Intel also made news with its mid-quarter update last week. Intel announced that revenue would be lower than previously forecasted along with lower gross margins. Intel blamed lower microprocessors sales to the consumer segment along with slower European sales. Intel mentioned that the early June up-tick in orders that kicks off the back-to-school season has been softer than expected. Needham published an update after Intel's meeting that included a table with historical valuation ratios. Currently, Intel's stock trades at 41.5 times trailing operating earnings. Since 1990, Intel's average PE ratio has been 22.8, with a range of 9.9 to 65.4. This was during a period of unprecedented technology spending. Are Intel's prospects for growth really twice what they have been on average during the past dozen years? Admittedly, this is very superficial analysis, but it easily shows how lofty valuations remain. Intel closed today (Wednesday) at 21.58. The last time Intel traded in the 20s was in 1997-1998. At this time Intel was earning around $1.00 ($1.06 in 1997, $0.93 in 1998). Intel is expected to earn around $0.60 this year with expectations looking for $0.90 next year. Tuesday, at the Bear Stearns technology conference Intel noted that the first half of the year is progressing exactly as expected with no economic recovery and sales seasonally down.

Tuesday, Nokia announced second quarter revenue would decline sequentially by 2% to 6%. Previously, the company expected sales to increase 2% to 7%. The weakness is primarily due to its infrastructure sales and pointed specifically to China and Europe. Nokia anticipates that average phone prices should rise. This assumes consumers will trade up to newer phone with more features. However, some analysts are starting to figure out that these are phones and consumers are not necessarily interested in the newer features. In talking with an engineer with one of the chip companies, some of the features that will be on the newer phones include stereo headphone jacks and a digital camera. The reasoning for the stereo headset is so consumers can use it as a MP3 player. While neat, I'm not sure consumers will flock to stores to upgrade phones. Heck, most people cannot seem to drive and talk at the same time, now they are going to be taking pictures? Merrill Lynch noted that based on the numbers released; there has been a shift in product mix toward lower end phones. Merrill figures this could mean one of two situations. Are customers choosing lower priced phones or is Nokia losing the higher end segment to Ericsson and Samsung, which have already introduced high-end phones. If consumers are shifting to lower end phones, the idea that consumers will upgrade to 3G will be difficult to maintain.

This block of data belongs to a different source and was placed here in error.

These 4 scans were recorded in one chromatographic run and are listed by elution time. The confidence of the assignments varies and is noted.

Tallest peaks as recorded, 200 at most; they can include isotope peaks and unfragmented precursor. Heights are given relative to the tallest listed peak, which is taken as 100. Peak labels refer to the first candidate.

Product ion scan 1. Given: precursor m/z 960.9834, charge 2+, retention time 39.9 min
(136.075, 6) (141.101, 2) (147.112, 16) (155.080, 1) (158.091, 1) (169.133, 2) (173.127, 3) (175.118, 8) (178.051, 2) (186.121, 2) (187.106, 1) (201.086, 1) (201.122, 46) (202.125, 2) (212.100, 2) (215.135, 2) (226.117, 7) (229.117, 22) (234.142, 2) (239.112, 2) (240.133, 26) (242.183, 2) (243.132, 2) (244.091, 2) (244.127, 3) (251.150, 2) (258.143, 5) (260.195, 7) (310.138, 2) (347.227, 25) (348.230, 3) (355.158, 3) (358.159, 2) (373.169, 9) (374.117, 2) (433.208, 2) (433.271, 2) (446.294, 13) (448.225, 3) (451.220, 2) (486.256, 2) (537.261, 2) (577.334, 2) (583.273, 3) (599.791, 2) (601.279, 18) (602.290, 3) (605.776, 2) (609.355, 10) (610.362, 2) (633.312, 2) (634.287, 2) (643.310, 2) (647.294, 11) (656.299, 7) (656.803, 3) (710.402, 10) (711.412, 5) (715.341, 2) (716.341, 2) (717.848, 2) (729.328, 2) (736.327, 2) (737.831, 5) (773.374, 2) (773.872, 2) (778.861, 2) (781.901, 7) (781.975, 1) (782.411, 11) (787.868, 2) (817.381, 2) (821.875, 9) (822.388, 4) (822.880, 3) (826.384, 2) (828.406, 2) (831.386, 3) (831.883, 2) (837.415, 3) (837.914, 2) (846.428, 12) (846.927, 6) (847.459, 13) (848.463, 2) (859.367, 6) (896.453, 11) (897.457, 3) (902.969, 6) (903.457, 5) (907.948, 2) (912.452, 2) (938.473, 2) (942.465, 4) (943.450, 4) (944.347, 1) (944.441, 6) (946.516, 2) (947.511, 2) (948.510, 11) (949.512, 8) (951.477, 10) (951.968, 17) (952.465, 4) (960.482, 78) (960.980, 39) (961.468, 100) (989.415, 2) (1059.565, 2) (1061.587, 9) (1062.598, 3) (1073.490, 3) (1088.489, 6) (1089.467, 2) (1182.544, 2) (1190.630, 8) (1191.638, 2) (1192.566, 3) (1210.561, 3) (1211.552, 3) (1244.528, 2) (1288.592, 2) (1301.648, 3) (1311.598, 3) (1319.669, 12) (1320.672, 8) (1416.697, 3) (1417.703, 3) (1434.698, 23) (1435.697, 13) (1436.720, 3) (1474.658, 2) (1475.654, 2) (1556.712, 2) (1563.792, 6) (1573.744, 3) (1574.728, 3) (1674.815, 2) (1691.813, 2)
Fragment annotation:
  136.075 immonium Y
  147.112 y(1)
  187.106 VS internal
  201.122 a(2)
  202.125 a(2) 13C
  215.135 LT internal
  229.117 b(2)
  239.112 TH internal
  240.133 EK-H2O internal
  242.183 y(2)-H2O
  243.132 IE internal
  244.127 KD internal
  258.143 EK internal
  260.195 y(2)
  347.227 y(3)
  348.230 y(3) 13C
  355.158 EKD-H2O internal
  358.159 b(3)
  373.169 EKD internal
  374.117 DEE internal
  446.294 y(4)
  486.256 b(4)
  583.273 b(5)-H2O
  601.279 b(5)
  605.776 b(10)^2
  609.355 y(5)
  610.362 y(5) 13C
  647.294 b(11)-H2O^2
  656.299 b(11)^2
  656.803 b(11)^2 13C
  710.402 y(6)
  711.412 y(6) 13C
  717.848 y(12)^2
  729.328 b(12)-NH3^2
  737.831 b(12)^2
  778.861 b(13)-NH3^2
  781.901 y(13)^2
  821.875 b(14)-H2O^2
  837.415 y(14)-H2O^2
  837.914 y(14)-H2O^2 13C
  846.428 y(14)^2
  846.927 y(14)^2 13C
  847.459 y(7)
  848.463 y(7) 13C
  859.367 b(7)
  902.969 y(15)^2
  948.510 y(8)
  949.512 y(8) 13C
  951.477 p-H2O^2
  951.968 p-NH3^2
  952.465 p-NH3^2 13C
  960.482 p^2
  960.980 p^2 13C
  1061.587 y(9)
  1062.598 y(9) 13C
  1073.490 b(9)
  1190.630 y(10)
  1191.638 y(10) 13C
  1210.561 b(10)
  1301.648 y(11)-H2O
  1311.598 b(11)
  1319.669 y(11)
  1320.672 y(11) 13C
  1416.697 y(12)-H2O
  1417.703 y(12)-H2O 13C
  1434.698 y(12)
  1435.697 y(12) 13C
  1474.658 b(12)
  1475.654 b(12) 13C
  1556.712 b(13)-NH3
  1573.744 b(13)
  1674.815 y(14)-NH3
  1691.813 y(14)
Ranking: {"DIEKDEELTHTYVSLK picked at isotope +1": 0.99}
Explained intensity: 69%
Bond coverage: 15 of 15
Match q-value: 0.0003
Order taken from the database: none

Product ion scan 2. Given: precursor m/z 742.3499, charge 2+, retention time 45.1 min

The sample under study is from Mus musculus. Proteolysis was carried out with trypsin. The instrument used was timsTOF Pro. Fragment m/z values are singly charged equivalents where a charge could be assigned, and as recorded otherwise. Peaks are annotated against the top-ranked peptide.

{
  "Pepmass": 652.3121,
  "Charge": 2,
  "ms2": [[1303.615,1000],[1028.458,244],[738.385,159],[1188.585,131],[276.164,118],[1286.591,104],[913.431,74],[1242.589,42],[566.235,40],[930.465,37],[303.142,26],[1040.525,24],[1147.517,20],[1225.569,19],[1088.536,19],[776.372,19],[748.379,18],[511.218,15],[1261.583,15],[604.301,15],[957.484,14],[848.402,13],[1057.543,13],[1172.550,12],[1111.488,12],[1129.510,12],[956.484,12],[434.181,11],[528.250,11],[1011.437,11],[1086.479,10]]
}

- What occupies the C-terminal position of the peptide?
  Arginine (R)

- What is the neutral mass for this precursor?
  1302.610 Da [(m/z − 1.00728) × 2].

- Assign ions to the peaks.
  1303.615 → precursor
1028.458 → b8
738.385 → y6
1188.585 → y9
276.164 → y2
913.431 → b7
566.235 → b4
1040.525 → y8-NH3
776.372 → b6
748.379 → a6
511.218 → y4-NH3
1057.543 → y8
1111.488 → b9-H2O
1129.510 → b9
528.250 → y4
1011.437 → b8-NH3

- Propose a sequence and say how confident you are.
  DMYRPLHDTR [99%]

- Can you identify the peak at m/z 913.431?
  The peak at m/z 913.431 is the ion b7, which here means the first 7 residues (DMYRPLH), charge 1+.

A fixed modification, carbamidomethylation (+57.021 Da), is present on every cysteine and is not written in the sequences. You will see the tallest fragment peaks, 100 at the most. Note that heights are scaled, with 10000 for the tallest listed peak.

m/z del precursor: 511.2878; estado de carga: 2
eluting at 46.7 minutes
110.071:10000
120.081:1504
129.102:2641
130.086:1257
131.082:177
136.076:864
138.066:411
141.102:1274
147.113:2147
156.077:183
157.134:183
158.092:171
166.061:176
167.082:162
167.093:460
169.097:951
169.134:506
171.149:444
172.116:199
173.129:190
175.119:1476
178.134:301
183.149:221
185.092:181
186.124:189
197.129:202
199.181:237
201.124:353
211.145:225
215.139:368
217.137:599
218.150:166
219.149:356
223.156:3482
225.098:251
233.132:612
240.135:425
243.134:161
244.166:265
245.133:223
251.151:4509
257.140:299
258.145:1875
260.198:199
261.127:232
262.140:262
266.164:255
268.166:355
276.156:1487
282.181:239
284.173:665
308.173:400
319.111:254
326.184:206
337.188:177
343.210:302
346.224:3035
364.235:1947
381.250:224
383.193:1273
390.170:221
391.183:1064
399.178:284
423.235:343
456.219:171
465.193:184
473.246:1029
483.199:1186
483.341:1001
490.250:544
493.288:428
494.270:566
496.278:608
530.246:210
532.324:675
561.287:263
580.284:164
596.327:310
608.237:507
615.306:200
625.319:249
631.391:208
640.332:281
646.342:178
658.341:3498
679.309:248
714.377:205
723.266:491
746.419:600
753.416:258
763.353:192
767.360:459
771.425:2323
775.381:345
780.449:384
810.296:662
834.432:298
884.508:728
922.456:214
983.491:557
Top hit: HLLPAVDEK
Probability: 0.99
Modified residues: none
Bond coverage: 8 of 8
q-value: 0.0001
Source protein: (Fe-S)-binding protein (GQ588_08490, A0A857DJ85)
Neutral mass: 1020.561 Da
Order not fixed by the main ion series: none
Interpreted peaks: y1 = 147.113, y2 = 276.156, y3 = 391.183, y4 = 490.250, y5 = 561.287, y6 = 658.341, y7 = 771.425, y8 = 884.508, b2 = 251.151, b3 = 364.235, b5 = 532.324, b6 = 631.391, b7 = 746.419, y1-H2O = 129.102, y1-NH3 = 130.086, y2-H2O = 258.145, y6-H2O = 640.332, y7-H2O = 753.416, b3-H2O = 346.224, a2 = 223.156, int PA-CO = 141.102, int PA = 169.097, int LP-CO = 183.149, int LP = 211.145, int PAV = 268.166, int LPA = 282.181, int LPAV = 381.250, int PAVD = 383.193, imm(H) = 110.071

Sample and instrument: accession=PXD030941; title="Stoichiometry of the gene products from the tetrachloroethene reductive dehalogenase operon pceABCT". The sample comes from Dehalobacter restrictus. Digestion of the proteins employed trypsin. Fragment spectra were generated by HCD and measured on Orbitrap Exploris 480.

SunTrust Robinson Humphrey (SunTrust) threw in the towel. In a research report published Wednesday, SunTrust lowered estimates on the software sector based on a survey conducted at a recent SAP user conference (SAP is the largest enterprise software company). While informal, the survey revealed that while the environment is not getting any worse, the recovery is non-existent. Only 26% of the respondents anticipate business to get better in the next 60 days, compared to 77% just a month and a half ago. SunTrust noted that the anecdotal conversations were even more bearish than the survey results. SunTrust expects forecasts to be lowered for the rest of the year as not only does it appear business will not rebound, but companies will resort to discounting to gain business. They also suggest more layoffs are inevitable as companies will "fight to attain or maintain profitability levels." A fourth quarter "flush" in spending would be predicated on an economic upturn, and would most likely simply pull forward first quarter 2003 sales. This leads SunTrust to forecast that the second quarter of 2003 might mark the beginning of the recovery. One last item the report focuses on is how forecasts are derived. Companies use what is in the current pipeline and an historical closure rate to forecast future results. During the bubble years, companies generally beat expectations because they were closing more deals than the historical norm. Now companies are closing fewer than the historical norm. SunTrust also points out that the pipeline could be meaningless since nothing flows out of it. Their conclusion: "how can we say a company should be trading at a multiple of revenue or earnings if those numbers are in question? Similar to how these stocks traded at astronomically high valuations in the good times, they can trade at abysmally low valuations in bad ones."